BARKAN: I learned early on that my having ALS forces people to listen to me with newfound attentiveness. The paradox of my situation has been that, as ALS has made my voice weaker, more people have heard my message. As I've lost the ability to walk, more people have followed in my footsteps. Organizing is about using the resources at your disposal to build the power you need to accomplish your goals. And ALS is, unfortunately, very much at my disposal. And I found that I could help build power for the progressive movement by carrying my voice. So that's what I've tried to do and what I hope the film will help accomplish even further.

MARTIN: You know, the other conundrum here, Ady, is that the work you are doing in part to save your life and other people's lives is taking a tremendous toll on your body and, frankly, the time that you have left to spend with your family. I mean, I think people would understand if all you did was sit in the sun and watch your adorable kids. I'm just wondering how you decided it was worth it, especially because, to be brutally frank, you've won some tactical victories - I mean, certainly that you were a part of the movement to stave off efforts to kill the Affordable Care Act. But we are not closer to universal health coverage. People are still fighting their insurance companies to get equipment that they need - for example, to get the home care that they need. Do you think this has been worth it?

BARKAN: Well, I find myself thinking a lot about the kind of world my children will inherit. One of the best gifts I can leave behind is a world that is more just, more equitable and more loving. But more immediately than that, I have found great purpose and meaning in this struggle. It has brought me so many relationships and so much joy. It has been worth it, even though the victories are too rare.

MARTIN: Nicholas, I have a similar question for you. You followed Ady as he traveled across the country and traveled multiple times to Washington to protest, to testify. But we see him as the disease advances. On the one hand, you know, I think people should know what it's like to live with something so challenging. On the other hand, I have to say, it's hard to watch him struggle. Is it OK to ask you what it's been like for you?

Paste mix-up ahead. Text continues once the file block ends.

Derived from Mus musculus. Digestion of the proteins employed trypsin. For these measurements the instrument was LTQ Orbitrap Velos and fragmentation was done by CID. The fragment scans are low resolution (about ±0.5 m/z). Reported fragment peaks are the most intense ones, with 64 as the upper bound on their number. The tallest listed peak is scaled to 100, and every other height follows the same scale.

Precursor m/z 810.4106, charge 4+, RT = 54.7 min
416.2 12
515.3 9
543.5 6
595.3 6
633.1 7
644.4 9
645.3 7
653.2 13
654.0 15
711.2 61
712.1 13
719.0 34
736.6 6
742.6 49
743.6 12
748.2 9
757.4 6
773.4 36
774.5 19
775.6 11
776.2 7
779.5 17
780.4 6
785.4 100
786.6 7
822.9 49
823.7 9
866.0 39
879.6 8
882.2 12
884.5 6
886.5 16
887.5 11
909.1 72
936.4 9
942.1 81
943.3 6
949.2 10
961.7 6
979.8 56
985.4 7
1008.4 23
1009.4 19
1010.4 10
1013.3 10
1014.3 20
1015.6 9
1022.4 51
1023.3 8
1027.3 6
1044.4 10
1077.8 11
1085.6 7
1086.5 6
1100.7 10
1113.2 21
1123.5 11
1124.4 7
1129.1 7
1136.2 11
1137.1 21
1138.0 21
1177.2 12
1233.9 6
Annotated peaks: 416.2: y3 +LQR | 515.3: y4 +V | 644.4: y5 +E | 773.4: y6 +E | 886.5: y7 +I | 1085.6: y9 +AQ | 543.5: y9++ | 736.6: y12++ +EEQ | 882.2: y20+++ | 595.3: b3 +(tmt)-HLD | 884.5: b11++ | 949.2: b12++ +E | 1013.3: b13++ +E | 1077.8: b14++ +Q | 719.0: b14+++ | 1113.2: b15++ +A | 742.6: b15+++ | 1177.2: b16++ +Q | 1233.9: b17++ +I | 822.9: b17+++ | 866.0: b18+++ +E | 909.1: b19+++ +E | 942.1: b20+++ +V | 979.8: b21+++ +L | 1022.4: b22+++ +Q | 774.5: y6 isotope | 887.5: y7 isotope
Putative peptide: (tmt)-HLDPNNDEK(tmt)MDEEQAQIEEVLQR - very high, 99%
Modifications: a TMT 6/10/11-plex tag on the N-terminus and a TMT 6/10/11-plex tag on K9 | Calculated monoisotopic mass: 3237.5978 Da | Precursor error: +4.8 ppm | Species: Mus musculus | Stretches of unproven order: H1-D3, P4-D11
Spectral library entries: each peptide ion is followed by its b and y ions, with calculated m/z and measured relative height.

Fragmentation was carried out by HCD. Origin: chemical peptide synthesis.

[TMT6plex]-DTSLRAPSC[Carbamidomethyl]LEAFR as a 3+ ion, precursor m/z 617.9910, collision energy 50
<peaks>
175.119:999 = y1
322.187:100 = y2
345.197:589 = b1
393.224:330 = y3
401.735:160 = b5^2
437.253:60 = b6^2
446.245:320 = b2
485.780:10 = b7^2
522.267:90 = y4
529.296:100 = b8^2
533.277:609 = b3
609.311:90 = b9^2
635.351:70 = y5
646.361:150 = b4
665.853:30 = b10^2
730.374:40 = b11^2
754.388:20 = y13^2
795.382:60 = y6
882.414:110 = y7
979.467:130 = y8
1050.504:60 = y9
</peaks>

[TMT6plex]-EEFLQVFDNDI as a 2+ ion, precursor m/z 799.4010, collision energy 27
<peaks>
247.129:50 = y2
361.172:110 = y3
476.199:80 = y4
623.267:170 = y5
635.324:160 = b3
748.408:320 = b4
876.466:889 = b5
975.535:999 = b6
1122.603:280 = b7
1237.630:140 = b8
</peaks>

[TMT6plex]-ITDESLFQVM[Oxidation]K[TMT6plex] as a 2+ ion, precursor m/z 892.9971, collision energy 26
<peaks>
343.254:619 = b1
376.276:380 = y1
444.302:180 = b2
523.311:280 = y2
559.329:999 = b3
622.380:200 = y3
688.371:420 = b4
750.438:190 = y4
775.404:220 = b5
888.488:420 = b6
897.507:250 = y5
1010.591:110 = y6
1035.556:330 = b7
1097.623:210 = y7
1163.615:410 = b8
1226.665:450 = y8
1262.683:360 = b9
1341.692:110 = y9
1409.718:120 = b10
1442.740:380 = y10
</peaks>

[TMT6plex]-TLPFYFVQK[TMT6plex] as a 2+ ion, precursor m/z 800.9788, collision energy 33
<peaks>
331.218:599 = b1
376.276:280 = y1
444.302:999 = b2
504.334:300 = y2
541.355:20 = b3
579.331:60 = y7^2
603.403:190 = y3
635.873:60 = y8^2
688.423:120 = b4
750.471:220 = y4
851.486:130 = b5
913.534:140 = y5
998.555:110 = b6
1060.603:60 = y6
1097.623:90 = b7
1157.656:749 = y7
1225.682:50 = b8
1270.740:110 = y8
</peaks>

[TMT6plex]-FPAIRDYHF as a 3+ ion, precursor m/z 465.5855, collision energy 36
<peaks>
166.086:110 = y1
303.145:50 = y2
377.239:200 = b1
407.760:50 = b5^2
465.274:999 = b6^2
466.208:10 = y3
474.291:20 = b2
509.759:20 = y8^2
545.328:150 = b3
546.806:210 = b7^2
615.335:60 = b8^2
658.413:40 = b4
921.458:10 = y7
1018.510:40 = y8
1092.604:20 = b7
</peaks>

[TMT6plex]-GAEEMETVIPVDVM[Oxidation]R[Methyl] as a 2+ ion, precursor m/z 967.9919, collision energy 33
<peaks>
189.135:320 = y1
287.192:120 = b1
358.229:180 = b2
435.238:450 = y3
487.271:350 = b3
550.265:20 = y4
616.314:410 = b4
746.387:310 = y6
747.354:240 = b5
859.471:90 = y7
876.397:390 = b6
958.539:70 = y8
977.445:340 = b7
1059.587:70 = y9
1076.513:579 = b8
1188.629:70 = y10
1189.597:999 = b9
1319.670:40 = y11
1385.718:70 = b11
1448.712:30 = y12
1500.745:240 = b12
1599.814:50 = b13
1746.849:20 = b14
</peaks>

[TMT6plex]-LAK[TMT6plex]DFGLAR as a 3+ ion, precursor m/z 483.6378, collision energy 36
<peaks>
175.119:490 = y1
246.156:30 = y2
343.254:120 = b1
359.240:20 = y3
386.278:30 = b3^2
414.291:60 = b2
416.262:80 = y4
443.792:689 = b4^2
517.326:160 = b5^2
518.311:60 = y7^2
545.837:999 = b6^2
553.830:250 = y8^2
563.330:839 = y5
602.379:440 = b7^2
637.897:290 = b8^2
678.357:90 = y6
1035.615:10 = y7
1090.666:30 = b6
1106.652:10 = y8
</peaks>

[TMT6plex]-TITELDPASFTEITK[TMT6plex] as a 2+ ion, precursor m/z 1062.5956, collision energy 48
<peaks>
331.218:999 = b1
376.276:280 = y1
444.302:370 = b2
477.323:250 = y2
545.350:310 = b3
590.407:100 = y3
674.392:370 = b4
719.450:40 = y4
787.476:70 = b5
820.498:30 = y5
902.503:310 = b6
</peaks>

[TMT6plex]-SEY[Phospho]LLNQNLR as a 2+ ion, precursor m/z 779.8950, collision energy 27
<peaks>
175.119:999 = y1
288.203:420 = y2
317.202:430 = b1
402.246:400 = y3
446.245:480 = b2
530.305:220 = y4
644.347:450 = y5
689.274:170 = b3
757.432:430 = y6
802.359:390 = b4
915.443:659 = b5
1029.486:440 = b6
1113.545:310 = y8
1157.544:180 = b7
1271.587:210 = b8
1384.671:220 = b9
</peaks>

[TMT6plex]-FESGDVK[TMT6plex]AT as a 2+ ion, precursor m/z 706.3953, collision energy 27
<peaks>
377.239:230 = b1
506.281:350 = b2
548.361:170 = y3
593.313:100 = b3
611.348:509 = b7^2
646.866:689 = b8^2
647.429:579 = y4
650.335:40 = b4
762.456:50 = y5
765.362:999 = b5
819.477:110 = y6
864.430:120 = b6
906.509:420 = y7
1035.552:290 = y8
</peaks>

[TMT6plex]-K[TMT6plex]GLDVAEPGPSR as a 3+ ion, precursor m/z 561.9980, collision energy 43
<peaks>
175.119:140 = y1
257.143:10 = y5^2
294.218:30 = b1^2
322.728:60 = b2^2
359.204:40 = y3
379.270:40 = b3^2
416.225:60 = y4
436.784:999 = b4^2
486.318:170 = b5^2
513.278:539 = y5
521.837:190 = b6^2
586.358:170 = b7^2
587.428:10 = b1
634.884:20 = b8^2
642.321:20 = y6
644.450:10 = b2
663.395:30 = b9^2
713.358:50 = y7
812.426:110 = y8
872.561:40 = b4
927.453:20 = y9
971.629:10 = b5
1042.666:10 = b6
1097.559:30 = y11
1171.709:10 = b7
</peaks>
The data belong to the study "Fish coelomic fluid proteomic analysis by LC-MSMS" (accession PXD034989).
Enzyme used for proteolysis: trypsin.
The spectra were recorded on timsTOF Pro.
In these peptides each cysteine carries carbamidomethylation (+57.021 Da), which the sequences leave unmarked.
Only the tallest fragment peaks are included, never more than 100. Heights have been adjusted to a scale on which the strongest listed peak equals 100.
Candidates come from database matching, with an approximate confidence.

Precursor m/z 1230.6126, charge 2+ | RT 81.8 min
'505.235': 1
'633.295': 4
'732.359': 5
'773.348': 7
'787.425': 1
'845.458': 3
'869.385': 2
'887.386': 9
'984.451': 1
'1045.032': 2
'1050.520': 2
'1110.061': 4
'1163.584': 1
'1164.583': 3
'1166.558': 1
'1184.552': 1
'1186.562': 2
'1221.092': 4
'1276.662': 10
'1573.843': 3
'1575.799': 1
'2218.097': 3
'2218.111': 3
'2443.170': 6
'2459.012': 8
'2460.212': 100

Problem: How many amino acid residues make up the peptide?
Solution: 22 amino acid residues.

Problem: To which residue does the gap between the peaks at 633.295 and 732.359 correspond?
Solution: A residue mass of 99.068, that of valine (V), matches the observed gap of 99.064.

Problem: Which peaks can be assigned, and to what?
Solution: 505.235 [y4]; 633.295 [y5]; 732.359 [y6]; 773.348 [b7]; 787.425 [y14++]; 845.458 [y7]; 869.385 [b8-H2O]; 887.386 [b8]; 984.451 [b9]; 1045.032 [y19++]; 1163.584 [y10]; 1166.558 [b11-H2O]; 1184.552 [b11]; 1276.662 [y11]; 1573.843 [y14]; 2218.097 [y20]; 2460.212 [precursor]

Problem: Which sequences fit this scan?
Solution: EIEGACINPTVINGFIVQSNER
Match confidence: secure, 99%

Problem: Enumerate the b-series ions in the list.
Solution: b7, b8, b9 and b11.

BRUCKMAN: Of course. Yeah. Obviously, you know, becoming really close to Ady and seeing somebody you care about through a disease like ALS is really difficult and really painful. But I think - I know this sounds big, but I - you know, I really believe that Ady is one of the great civil rights leaders of our time. I think we think about some of the greats in history and what we would have done had we been, you know, walking alongside them in their eras. And I felt that when I was with Ady on the road that this was my duty to kind of amplify his words.

So there wasn't really ever a question of stopping. There were difficult moments, but, you know, I'm so grateful we were able to get the movie out into the world this way and so grateful that Ady is still here not only to celebrate the release of the movie, but that the movie can support his ongoing work. And I think his best work is still ahead of him.

MARTIN: So, Ady, I want to let people know that this film is emotional. There are times when it's hard to watch. You know, you're filled with sadness, but it's also filled with a lot of love and laughter. There's one specific scene I'm thinking of when you're traveling across the country, and your team insists that you take a shower. I cannot say I blame them. And, of course, your kids are so adorable that, you know, you just can't get enough of them. Is there something that you would like people to know about your life that you think they will get from watching this film?

BARKAN: Haha. Those were great times. I hope people come away from the movie understanding that I found great joy and meaning in the struggle for justice, even as ALS has paralyzed my body. Being part of the movement has given me purpose, a community and the chance to nudge our society in the right direction. It's allowed me to transcend my dying body and find personal liberation. And I honestly don't think those things are just for me. That purpose, that opportunity to give back - those are things available to everyone who strives to guarantee human dignity for all people. I hope that's what those who watch the movie take away from it, and I hope they get involved as a result. I don't think they'll regret it.

MARTIN: That was Ady Barkan. He is the founder of the Be A Hero fund and the subject of the new film, "Not Going Quietly." We also heard from Nicholas Bruckman, the film's director. It is available on PBS. I want to say again that we recorded this conversation earlier and gave Ady his questions in advance, something we normally do not do, in order to remove the lengthy pauses that are required for us to communicate due to the device that Ady uses to speak with us. Thank you both so much for being with us.

BRUCKMAN: Thank you, Michel. It was a pleasure to be here.

BARKAN: Thank you so much.